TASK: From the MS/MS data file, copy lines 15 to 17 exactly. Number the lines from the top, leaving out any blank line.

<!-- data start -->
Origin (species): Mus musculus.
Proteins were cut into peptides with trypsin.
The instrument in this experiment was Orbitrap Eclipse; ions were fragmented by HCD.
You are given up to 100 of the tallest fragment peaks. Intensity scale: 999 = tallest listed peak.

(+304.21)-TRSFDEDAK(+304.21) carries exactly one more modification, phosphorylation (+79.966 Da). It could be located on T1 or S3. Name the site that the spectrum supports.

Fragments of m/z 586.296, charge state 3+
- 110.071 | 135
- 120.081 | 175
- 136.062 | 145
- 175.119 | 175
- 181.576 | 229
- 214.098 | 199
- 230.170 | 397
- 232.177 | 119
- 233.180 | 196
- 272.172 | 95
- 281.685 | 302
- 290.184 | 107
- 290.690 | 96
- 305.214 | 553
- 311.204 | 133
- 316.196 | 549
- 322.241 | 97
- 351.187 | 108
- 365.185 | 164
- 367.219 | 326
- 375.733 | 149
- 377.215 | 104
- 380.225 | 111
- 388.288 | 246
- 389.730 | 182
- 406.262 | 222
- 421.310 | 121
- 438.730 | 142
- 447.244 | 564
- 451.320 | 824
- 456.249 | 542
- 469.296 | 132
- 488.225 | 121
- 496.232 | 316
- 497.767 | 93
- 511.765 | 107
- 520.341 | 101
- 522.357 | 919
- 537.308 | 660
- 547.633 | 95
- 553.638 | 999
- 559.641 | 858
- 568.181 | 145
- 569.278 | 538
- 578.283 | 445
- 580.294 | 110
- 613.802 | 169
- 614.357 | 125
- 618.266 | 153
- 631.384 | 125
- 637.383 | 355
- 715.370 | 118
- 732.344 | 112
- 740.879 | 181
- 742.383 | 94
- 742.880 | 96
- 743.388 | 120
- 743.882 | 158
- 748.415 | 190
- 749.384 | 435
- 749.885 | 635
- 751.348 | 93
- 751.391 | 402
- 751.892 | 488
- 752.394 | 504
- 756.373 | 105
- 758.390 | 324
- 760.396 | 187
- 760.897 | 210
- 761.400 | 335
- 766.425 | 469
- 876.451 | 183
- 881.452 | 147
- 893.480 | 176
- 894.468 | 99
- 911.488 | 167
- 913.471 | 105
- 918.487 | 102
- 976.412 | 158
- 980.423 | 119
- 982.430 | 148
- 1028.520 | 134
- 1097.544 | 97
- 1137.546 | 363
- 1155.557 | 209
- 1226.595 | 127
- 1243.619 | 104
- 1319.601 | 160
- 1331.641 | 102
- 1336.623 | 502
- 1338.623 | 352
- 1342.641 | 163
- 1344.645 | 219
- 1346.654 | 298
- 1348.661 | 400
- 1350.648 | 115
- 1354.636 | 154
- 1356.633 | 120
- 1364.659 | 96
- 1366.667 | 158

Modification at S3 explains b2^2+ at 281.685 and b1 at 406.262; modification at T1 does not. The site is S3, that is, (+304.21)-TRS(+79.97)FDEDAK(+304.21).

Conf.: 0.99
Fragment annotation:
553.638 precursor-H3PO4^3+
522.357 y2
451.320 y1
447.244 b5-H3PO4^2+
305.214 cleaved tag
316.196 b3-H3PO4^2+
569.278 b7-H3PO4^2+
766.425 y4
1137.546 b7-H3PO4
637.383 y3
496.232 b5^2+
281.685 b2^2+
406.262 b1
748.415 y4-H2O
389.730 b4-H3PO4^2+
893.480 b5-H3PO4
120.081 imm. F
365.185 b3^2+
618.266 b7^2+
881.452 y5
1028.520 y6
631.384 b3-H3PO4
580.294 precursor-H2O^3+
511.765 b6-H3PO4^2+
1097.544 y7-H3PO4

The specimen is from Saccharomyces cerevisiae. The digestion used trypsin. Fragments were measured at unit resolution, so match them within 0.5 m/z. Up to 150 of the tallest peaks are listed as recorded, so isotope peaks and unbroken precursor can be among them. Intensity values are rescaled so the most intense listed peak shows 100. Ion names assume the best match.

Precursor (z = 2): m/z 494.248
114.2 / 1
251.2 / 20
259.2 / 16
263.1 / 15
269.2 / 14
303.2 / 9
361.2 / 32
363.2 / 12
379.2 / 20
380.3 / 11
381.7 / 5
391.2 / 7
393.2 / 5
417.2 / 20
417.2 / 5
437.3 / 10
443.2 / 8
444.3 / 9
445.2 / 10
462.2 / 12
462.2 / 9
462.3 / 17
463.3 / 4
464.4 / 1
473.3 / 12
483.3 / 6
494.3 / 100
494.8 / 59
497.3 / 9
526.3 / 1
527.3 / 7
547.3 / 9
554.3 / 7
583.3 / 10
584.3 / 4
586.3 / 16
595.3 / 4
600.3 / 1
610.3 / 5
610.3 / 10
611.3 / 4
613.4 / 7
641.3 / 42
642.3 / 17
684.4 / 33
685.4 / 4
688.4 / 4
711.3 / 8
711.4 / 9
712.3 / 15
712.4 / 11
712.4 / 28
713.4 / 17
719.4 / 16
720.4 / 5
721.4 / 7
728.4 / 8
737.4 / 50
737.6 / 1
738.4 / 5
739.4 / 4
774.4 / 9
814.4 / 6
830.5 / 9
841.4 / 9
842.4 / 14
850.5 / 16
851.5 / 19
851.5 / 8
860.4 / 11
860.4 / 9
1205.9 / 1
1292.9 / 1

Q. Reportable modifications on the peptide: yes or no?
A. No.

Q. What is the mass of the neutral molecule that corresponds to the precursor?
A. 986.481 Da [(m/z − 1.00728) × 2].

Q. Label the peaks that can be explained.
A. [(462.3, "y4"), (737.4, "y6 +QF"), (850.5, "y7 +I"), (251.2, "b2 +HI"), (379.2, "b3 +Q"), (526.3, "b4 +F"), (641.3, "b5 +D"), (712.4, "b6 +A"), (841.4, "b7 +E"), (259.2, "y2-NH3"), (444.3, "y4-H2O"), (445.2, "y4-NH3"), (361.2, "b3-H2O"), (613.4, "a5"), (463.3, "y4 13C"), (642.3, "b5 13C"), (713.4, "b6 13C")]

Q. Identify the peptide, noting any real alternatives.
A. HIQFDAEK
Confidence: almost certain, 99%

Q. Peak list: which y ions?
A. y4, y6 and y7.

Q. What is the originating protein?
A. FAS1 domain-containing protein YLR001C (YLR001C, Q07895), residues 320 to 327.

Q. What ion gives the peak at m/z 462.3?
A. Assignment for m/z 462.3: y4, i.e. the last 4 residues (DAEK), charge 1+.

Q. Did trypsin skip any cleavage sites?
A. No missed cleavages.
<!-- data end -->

- 233.180 | 196
- 272.172 | 95
- 281.685 | 302